Once the whole scheme is finished we will be able to judge what additional signing may be needed.

  5. Liam Deeney Says:

    Why not just make the road two lanes to Dorchester….. like everyone suggested…. Too simple? Too helpfull? Too usefull?

  6. Martin Hill Says:

    On a separate issue why was there one-way traffic today controlled by lights? It was on the southern section and caused long delays. It appeared that a new road sign was being erected.

  7. Max Jack Says:

    Your e-mail outlines the Highway Code definition regarding the crawler lane. However, no solution to the problem where the traffic often comes to a halt at the Ridgeway followed by the slow crawl on the single lane the mile or two into Dorchester. This was an anticipated bottleneck and I fear for the traffic flow in the summer period and the chaos in 2012. Must mention though that it is a fantastic road and a job well done by Skanska and Highway Committee etc. A road built to communicate Weymouth and Dorchester should have large signs at roundabout access/junctions saying “Dorchester” and “Weymouth” with arrows. Road numbers insufficient, not just for me!

  8. Matt B Says:

    Hello, I am a worker for BT who drives one of the Pole Erection Units and I’ve been getting sick and fed up of sitting on the left hand lane (Crawler Lane) whilst impatient drivers go past in the right hand lane and ram their way into the line. I’ve taken it upon myself to sit in the outside lane behind whatever vehicle is in front when I get to the queue and I stop all cars using the outside lane to jump the queues. I know having a 14 tonne lorry helps stop them getting by, but I urge everyone to do the same. Its a joke that they overtake to skip the queues and it slows everyone in the inner lane up because the cars keep cutting in. Whether its a legal practice or not, I’d love to know, but I shall carry on doing it either way.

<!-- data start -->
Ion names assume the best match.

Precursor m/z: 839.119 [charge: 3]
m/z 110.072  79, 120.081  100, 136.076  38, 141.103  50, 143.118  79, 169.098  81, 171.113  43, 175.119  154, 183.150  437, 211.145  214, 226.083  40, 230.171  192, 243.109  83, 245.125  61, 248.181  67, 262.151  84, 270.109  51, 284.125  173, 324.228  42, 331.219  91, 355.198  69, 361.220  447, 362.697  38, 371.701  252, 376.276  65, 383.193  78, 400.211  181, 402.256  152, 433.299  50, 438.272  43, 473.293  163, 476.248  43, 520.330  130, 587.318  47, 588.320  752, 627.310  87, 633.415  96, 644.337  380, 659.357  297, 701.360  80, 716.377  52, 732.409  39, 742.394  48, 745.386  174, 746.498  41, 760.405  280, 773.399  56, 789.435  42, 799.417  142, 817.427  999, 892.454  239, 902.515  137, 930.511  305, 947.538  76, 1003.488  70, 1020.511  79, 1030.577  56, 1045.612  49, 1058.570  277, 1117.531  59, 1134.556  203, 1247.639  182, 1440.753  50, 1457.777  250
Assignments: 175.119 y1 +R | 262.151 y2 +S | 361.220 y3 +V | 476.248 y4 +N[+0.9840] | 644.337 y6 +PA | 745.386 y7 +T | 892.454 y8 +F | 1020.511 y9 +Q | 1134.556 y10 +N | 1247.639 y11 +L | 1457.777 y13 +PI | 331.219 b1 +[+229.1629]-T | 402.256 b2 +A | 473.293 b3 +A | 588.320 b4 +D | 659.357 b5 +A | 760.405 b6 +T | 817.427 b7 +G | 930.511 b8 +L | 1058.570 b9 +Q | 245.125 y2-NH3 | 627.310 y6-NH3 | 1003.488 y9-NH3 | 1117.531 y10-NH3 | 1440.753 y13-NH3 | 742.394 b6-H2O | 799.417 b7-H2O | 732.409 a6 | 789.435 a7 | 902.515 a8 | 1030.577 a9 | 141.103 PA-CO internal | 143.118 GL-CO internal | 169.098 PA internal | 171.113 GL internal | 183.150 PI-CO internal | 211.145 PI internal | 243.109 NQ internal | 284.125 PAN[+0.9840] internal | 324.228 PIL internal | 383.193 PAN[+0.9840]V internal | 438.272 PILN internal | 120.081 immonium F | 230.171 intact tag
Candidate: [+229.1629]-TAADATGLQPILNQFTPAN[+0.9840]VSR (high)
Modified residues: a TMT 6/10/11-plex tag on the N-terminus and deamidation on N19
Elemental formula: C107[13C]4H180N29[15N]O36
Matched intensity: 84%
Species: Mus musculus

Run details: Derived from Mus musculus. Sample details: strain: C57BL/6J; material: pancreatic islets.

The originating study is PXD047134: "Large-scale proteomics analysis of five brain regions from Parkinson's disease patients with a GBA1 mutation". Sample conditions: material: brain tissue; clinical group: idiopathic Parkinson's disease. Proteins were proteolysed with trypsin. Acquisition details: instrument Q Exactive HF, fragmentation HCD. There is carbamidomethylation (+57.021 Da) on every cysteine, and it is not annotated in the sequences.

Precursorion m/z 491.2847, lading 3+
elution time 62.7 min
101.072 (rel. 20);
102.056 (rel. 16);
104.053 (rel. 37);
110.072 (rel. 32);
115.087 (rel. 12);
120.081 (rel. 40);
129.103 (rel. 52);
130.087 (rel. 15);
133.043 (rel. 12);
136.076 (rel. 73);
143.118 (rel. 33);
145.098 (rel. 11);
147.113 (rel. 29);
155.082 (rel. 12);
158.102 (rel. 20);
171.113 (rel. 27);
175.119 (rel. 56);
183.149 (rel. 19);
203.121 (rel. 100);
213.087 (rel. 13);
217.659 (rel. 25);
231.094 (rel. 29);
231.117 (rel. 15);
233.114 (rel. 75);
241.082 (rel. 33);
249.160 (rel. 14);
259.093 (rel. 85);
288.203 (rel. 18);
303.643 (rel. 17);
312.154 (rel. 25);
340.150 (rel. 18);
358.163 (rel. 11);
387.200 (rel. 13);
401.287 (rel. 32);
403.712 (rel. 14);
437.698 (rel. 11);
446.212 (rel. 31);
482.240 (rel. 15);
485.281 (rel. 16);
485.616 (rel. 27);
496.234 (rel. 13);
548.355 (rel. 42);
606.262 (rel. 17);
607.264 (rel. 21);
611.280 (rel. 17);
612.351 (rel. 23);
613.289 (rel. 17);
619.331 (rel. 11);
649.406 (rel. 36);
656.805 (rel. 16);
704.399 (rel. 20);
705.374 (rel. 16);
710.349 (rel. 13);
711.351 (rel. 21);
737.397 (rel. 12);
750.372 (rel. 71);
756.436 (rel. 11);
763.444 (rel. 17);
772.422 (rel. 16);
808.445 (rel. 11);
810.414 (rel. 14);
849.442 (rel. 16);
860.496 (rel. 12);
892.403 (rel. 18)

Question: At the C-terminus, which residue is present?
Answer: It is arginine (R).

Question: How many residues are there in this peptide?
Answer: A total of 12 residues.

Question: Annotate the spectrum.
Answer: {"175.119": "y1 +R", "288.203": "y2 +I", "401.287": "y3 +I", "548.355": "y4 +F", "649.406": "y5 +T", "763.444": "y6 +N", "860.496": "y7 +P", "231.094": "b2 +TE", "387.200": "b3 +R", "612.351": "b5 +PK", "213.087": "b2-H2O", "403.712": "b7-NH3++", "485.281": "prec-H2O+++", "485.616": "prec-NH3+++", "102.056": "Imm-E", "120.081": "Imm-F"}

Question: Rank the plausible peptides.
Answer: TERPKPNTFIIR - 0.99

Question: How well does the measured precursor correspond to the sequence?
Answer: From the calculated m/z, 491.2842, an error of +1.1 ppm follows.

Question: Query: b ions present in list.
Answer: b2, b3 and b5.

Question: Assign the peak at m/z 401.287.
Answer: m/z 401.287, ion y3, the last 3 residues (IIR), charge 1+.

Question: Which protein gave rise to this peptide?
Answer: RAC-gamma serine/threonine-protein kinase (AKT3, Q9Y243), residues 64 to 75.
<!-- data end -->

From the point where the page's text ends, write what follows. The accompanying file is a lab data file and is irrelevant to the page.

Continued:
9. David Says:

    I do tend to agree; the cycleways/footpaths are not always clearly marked in Weymouth – yet. However, if they were clearly marked as ‘shared use’ and people followed the segregation, which seldom happens, then there should strictly be no need for cyclists to have to give way. An old arguement, which will probably never be resolved in this country. I firmly believe all cyclists should have to have a bell by law and lights for that matter.

  10. Malcolm Beeson Says:

    ‘Merge in turn’ is getting common in other places now. Let’s use it here.

    I am concerned about the signage painted on the footpaths. If they have any sign it is always a cycle symbol. Yet these are SHARED footpaths and cycleways. The ‘bike’ symbol will lead to cyclists treating it as their own. Please label them as ‘shared use’ and ask cyclists to give way to pedestrians, who may not always be aware of cyclists approaching from behind.

    • Weymouth Relief Road Says:

      Hi Malcolm,

      The cycleway/footways are all shared and unsegregated, this is indicated by the blue vertical signage showing the cyclist and pedestrian.

      I’ve passed your comments to our engineers and they will be looking into the use of the cycle symbol markings that have been used on the tarmac in some areas.

  11. Andrew Knowles Says:

    Why not have ‘merge in turn’ signage where the crawler lane ends? This helps relieve the notion that people are ‘pushing in’.